Mark Twain Greed for Power, and Cruelty: Making Followers In Animal Farm, George Orwell demonstrates the danger of unquestioning acceptance of ideas and actions that are “supposed to represent” a better way of life. Throughout the book there are many examples of hatred and evil undermining what sounds like a great utopia when introduced, but not when they are lived. The ideas are very familiar because they are based on those that drove the Russian Revolution, and what went wrong with it. The difference between a nice Utopian idea and what goes wrong in real life has to do with human nature. Greed is real, in that it drives people to do things.
There is greed for power, greed for food, and greed for whatever a greedy person might want. While not everyone is greedy, some people are very much so. The very greedy people make life difficult for the rest of us. This is not such a big problem in democracies, which are constructed to balance any action with the ideas of many groups and rights. In a dictatorship, like the Soviet Union, a person like Stalin can determine every key aspect of most individuals’ lives.
The more violent a Stalin is, the more power a Stalin has; and the farther from Utopia are the lives of the common people. Napoleon’s ideas and actions in Animal Farm were similar to those first of Lenin and later of Stalin during the development of the Soviet Union, which resulted in the deaths and terror that deeply affected the lives of tens of millions of Soviet citizens. For example, Napoleon had made other high-status animals confess to things they had never committed. When the eggs of the three hens were crushed really by Napoleon’s dog, they were forced to confess, ” .. Snowball had appeared to them in a dream and incited them to disobey Napoleon’s orders” (93). The dogs were then murdered, making Napoleon the only ruler. Even though Napoleon clearly killed the hens’ eggs, they still confessed to something that was untrue, which made Napoleon’s “appearance” better to those who had no direct knowledge of the incident.
Joseph Stalin had appointed government officials, controlling their income, what they said, and often their death. Soon he made them confess to things that were untrue, such as being spies. Government officials were exiled, thrown in jail, or killed. Soon Stalin was the one, true ruler of Russia. The system of making supporters and then destroying them was also dangerous for the common people, who often died or lived in terror because of their dictator’s unchecked power.
This system was guaranteed to make the lower animals in Animal Farm and Soviet citizens hate their single ruler. It also made them so fearful that they were powerless to stop him from ruining their lives. The survival of each person and family depended on appearing to perfectly support this terrible system, not replace it. A second example is by telling nice sounding lies, dictators can become more secure by increasing cruelty. Napoleon’s idea of keeping all the apples and milk for himself and other high-status animals won him the backing of ruthless supporters.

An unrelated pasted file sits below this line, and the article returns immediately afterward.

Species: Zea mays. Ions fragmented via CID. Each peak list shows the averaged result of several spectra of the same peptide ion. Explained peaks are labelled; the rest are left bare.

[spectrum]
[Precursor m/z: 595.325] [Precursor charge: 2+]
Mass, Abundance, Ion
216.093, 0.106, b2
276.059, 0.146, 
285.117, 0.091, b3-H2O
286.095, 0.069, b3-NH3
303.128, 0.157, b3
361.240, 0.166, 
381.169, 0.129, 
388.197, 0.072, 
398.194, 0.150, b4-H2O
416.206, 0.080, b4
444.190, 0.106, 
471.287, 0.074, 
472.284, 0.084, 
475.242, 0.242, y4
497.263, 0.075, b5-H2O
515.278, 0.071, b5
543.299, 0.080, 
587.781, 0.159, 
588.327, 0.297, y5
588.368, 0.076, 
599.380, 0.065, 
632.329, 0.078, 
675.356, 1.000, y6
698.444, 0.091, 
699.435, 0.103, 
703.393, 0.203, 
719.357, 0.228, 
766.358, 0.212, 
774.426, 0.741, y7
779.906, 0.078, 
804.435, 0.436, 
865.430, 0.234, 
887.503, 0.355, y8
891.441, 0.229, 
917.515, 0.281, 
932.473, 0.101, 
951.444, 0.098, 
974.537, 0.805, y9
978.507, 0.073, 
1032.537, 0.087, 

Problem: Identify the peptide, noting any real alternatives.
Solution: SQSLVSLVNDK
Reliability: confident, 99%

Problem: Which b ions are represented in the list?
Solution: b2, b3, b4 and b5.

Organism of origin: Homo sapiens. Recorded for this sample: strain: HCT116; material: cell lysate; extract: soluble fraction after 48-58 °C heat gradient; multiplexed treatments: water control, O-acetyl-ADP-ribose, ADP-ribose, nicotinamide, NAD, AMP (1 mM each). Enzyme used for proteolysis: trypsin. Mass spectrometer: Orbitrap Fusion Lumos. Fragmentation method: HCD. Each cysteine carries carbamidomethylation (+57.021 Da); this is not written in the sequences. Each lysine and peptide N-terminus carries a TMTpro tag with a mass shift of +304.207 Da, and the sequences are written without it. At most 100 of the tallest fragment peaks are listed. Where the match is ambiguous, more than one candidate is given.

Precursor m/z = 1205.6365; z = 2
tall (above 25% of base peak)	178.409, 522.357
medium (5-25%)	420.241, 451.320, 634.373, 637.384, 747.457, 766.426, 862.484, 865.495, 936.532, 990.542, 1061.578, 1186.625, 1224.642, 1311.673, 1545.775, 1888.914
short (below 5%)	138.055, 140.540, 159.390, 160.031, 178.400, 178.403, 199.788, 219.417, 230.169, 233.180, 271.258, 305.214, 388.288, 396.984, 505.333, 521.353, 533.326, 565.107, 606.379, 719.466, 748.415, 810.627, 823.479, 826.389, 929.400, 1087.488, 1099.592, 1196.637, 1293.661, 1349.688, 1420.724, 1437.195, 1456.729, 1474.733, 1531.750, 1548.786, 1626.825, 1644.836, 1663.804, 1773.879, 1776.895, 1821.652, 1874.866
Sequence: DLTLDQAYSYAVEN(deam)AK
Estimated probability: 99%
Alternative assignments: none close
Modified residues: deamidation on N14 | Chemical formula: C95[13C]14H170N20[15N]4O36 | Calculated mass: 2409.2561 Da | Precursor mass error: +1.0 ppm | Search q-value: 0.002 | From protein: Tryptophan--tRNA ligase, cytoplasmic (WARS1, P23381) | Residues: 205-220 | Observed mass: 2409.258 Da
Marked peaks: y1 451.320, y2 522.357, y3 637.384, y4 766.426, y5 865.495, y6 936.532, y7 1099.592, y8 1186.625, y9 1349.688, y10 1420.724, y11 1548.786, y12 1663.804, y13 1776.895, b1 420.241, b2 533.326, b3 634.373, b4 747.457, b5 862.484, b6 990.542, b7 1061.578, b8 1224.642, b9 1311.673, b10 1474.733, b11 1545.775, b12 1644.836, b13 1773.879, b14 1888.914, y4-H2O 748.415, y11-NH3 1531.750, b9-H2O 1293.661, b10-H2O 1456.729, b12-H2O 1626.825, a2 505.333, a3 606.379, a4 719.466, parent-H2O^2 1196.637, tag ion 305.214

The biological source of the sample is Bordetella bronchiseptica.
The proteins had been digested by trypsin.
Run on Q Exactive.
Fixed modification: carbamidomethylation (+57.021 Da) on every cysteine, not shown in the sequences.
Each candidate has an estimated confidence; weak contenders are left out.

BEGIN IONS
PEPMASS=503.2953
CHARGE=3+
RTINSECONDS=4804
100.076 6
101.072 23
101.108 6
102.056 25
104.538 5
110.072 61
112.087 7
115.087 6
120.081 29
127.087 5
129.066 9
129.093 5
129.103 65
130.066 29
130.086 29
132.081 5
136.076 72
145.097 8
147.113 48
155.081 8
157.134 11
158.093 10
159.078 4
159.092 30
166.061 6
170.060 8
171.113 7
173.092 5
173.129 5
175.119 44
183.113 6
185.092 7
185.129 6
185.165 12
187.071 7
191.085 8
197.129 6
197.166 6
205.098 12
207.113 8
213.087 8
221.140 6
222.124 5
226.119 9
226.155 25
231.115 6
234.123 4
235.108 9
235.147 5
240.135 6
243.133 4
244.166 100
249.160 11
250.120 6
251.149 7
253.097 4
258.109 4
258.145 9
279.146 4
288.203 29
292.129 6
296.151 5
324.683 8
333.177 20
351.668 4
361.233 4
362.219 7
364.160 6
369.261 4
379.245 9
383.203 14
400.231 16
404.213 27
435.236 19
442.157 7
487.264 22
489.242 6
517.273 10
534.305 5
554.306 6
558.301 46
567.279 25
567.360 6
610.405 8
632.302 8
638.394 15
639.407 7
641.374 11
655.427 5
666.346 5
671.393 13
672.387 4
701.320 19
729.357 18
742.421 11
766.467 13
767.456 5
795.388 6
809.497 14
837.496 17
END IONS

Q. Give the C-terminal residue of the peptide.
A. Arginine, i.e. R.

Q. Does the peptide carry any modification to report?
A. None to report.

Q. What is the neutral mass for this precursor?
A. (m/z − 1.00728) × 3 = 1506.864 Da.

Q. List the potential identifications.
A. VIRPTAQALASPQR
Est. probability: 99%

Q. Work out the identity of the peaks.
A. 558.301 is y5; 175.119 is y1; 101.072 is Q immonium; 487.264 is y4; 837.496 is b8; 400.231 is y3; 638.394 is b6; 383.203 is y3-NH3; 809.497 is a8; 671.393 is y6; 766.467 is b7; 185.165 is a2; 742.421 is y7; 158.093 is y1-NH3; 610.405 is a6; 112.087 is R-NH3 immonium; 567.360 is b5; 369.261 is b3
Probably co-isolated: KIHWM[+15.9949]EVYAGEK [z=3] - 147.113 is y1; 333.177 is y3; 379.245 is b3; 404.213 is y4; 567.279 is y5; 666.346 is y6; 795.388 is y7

This was acceptable because he cleverly said, “Never mind the milk comrades .. The harvest is more important,” (44). He then made food hard to get for the lower animals, starving many of them, ” .. the production of every class of foodstuff had increased by two hundred per cent, three hundred per cent or five hundred per cent, as the case might be,” (99). Stalin had taken over all the farms in his country, reserving much of the wheat and other crops for high government officials. Millions of Soviet citizens died of starvation because of Stalin’s ideas.
The pigs of Animal Farm and government officials in the Soviet Union took the food made by those of lower status, increasing their immediate need to appear to support bad leaders. Starvation proved Napoleon’s and Stalin’s ideas to be dangerous, yet made them more powerful, which satisfied their greed. A third example had such cruelty, when combined with propaganda and silencing those who interfere with official stories makes dictators even more secure. Napoleon purging and killing Snowball. Snowball created commandments that said all animals were equal, and helped to get the animals to be happy and trust each other. He created the idea of making a windmill.
Napoleon wanted all the credit so he sent dogs to kill Snowball; ” .. nine enormous dogs wearing brass-studded collars came bounding into the barn. They dashed straight for Snowball .. he was out of the door and they were after him,” (67). Once Snowball was pushed out of Animal Farm, everything changed, including the commandments.
In the end, his writing was corrupted into, “All Animals are created equal, but some animals are more equal than others,” (133). Stalin exiled Trotsky and later killed him. Trotsky tried to create a Utopian society, but when he was exiled, Stalin enforced rules that no one else could veto. The dictator then stood unchallenged both in his cruelty and power. The animals of the farm firmly believed Napoleon was a great ruler regardless of the suffering they endured due to their unquestioning acceptance of ideas. For example, no one noticed when Snowball’s idea was English Essays.